This story has always bothered me because I didn’t understand what God was saying through this parable. The servant worked in the field all day long. When he finished work and returned to his master’s house, he was instructed to make supper for everyone. He did all this work and didn’t receive a simple thank you. That is hard to comprehend. This led me to study this more. I just knew there had to be more to this story.
Luke 17:10 in the Weymouth translation says, “So you also when you have obeyed all the orders given you, must say, “‘There is no merit in our service: what we have done is only what we were in duty bound to do.’” This tells us there is no merit in our service to God.
Webster’s dictionary defines merit as – character or conducts deserving reward, honor, or esteem. A spiritual credit is held to be earned by the performance of righteous acts and to ensure future benefits.
There is no merit to our service. We don’t earn rewards, honor, esteem, or spiritual credits for our performance. Whether you have done nothing like the man who buried his one talent, or you have obeyed everything like the servant in Luke 17:10, you are still an unprofitable servant. God doesn’t owe you anything. You don’t deserve anything. You haven’t earned His favor, merit, rewards, or anything else. We don’t achieve merit, favor, grace, or blessings by what we do. We inherit His favor, grace, and blessings because of what Jesus did for us. This is the recipe for humility and grace. However, thinking we have earned something, or we deserve something is the recipe for bondage and legalism.
The good news of the gospel is that salvation has been provided for us by the power of God; we access this salvation through faith in what Jesus did for us. It is a gift from God we receive by faith, not a work we can achieve by earning.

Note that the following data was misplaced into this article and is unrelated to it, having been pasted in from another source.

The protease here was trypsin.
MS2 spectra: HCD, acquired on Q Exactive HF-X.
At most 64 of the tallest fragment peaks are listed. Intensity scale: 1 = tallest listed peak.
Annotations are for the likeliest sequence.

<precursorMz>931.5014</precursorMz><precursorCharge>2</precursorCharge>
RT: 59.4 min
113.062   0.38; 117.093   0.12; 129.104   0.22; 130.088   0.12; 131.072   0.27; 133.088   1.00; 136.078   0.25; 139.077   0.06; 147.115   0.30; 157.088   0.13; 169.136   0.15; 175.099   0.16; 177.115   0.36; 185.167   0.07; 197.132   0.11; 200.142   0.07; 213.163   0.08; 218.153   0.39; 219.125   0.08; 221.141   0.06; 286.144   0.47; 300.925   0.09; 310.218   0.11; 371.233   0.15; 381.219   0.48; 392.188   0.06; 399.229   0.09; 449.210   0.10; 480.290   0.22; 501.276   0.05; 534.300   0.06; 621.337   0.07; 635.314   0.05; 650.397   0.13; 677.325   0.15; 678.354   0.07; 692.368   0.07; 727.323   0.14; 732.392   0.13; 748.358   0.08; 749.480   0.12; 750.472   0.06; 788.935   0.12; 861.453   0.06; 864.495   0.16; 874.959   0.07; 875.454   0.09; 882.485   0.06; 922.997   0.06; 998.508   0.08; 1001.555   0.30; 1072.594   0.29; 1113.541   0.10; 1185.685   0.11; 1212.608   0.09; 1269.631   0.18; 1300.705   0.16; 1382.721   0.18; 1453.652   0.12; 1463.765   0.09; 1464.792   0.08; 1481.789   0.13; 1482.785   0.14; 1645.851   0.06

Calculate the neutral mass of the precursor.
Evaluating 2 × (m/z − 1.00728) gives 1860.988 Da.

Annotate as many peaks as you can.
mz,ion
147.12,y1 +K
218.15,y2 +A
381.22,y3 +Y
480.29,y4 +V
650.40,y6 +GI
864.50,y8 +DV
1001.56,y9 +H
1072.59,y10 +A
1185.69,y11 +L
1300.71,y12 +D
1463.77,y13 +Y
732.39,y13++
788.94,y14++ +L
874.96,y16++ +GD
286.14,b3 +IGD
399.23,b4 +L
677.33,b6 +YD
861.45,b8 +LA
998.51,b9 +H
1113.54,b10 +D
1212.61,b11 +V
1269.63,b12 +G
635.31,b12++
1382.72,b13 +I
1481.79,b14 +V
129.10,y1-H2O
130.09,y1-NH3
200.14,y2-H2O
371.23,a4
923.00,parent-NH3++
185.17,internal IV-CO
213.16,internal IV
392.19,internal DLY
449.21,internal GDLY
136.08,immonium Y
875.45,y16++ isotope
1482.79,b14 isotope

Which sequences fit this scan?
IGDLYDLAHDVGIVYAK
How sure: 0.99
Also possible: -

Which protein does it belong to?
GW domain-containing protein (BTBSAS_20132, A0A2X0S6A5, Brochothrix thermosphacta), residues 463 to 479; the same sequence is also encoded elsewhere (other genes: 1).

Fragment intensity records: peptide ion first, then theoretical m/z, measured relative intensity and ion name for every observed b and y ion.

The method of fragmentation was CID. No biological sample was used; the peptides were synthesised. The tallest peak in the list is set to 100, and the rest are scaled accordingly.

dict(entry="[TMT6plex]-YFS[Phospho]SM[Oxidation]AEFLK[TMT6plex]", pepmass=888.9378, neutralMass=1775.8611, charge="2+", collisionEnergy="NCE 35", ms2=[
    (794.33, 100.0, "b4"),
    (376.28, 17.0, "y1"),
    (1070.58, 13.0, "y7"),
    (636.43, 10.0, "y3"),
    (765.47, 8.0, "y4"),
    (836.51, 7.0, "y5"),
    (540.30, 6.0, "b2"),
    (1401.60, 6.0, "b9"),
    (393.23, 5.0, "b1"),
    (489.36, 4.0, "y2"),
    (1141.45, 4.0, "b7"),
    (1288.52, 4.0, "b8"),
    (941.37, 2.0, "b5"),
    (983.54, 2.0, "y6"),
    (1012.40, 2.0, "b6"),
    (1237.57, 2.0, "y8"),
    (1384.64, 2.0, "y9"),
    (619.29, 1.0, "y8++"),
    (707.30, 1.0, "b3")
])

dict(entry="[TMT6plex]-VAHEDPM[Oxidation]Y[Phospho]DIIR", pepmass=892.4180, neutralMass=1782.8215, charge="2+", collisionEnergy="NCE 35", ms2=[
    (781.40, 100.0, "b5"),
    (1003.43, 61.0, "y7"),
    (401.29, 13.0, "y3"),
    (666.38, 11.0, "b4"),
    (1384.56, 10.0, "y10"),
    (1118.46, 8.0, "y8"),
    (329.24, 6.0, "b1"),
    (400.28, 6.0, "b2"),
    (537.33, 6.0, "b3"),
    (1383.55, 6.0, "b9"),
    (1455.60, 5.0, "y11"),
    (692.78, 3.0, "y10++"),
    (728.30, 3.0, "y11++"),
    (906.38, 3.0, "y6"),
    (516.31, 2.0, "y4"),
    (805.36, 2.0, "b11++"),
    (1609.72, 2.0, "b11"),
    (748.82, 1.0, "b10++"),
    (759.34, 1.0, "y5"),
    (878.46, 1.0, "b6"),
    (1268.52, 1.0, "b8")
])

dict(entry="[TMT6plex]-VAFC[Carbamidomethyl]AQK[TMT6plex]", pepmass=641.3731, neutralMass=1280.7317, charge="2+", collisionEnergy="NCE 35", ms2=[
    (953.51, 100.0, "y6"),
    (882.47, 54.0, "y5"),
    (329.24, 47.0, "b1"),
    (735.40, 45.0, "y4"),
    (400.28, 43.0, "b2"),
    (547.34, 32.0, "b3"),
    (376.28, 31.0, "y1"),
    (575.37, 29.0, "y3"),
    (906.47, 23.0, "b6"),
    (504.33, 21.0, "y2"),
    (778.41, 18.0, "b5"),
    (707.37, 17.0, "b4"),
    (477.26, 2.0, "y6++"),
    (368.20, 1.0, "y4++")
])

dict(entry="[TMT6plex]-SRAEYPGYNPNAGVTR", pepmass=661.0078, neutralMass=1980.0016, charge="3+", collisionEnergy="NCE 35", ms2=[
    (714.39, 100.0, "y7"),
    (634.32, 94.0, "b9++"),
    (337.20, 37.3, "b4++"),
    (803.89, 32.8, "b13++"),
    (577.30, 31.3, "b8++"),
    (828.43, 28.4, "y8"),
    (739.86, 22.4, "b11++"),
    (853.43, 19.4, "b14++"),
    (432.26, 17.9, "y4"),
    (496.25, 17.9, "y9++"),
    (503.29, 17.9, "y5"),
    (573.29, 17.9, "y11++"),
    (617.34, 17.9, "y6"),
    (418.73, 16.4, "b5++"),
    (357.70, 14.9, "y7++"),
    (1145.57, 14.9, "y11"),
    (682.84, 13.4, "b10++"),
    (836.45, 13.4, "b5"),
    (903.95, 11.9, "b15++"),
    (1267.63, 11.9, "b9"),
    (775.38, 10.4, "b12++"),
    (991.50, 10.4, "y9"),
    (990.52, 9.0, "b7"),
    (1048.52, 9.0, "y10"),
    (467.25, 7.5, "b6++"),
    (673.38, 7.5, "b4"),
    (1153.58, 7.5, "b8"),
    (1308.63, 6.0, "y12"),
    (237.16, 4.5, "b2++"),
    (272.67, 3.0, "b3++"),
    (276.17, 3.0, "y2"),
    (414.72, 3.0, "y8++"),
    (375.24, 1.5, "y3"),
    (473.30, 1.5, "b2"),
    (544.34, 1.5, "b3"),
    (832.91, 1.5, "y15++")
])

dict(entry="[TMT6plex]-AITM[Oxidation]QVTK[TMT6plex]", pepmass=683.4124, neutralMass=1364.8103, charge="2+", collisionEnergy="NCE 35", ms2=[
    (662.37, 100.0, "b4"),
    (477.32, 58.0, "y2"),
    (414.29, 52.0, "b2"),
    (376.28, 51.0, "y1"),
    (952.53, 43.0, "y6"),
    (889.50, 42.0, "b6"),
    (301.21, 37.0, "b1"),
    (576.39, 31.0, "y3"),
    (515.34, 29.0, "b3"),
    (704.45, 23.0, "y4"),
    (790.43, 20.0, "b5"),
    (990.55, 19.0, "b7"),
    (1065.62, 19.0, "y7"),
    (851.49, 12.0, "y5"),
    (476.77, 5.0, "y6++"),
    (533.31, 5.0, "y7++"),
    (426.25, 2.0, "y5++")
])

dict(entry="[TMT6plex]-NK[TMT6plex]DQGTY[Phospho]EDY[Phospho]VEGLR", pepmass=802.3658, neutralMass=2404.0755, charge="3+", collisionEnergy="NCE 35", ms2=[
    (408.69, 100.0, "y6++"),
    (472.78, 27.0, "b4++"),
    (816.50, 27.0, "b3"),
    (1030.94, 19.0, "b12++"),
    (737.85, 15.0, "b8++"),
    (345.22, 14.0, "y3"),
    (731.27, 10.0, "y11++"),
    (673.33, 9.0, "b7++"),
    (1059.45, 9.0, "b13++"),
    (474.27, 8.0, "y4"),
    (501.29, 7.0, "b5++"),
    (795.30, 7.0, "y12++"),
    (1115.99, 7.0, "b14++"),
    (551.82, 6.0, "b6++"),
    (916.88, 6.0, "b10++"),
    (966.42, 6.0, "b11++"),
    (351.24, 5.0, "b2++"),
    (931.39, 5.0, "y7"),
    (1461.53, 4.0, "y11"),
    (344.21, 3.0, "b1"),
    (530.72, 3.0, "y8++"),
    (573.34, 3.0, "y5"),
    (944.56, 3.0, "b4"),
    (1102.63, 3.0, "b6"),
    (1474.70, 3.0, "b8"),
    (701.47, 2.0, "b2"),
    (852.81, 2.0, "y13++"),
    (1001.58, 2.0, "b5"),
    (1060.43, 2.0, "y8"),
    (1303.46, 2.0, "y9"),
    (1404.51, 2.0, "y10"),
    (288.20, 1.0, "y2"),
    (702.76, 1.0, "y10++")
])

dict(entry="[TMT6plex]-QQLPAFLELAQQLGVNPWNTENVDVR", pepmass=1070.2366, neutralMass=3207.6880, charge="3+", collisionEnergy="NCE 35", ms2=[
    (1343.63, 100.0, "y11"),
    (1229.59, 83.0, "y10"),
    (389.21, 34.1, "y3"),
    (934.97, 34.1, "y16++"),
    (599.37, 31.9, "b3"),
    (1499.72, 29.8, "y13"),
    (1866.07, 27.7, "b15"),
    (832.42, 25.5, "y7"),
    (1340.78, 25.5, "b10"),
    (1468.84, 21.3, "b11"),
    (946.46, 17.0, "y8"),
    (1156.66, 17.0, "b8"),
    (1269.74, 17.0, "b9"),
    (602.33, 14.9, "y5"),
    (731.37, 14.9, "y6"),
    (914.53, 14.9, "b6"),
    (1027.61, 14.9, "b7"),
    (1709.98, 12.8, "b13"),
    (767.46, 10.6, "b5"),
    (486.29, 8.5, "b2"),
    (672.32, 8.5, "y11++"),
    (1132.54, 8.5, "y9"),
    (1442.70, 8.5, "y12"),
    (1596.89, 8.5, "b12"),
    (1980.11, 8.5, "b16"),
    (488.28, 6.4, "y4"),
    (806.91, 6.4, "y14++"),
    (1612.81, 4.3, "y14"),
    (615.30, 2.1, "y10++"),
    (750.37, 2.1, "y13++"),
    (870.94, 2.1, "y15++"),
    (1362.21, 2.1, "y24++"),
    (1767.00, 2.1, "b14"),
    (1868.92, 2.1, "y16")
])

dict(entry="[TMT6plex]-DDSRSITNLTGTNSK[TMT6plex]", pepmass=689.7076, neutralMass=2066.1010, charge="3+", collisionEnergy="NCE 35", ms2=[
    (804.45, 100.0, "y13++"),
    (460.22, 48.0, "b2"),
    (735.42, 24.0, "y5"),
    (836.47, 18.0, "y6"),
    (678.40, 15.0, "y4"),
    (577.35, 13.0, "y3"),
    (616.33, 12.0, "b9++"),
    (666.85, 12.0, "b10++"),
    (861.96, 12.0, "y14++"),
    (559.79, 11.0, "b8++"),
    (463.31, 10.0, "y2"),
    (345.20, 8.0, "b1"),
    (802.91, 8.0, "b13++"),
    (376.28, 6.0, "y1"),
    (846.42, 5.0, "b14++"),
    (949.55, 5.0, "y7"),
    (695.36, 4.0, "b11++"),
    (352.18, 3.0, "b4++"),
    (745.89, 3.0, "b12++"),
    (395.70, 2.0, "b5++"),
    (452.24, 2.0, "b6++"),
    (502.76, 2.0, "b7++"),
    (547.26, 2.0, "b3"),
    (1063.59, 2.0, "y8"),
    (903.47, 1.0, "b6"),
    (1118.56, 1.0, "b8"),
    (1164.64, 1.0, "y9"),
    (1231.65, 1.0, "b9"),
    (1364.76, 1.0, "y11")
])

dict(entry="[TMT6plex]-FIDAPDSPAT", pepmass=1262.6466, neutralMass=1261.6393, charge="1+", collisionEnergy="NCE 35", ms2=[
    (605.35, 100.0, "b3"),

Kate didn’t have to work to be good enough to be a part of the Royal Family. She was loved by a member of the Royal Family and received all the blessings and benefits through their marriage. Kate now has access to every room in the palace. She now has access to the Royal treasury and can wear whatever jewelry she wants. She now even has access to the presence of the Queen. All these things are available to her because of her marriage relationship.
In the same way, because we are loved by the Royal Family of God, we now have access to this great salvation. It is not based on being good enough or working hard enough, it is based on faith in what He provided for us.
Romans 5:1-2 “Therefore, having been justified by faith, we have peace with God through our Lord Jesus Christ, 2 through whom also we have access by faith into this grace in which we stand, and rejoice in hope of the glory of God.” Praise God we are saved by faith in the grace that Jesus provided for us.
Ryan Bridgeo is the Pastor of Plumtree Church in Avery County, NC. If you would like to know more or how you might become involved in this ministry please reach out to Pastor Ryan at email@example.com or call 828-765-6919.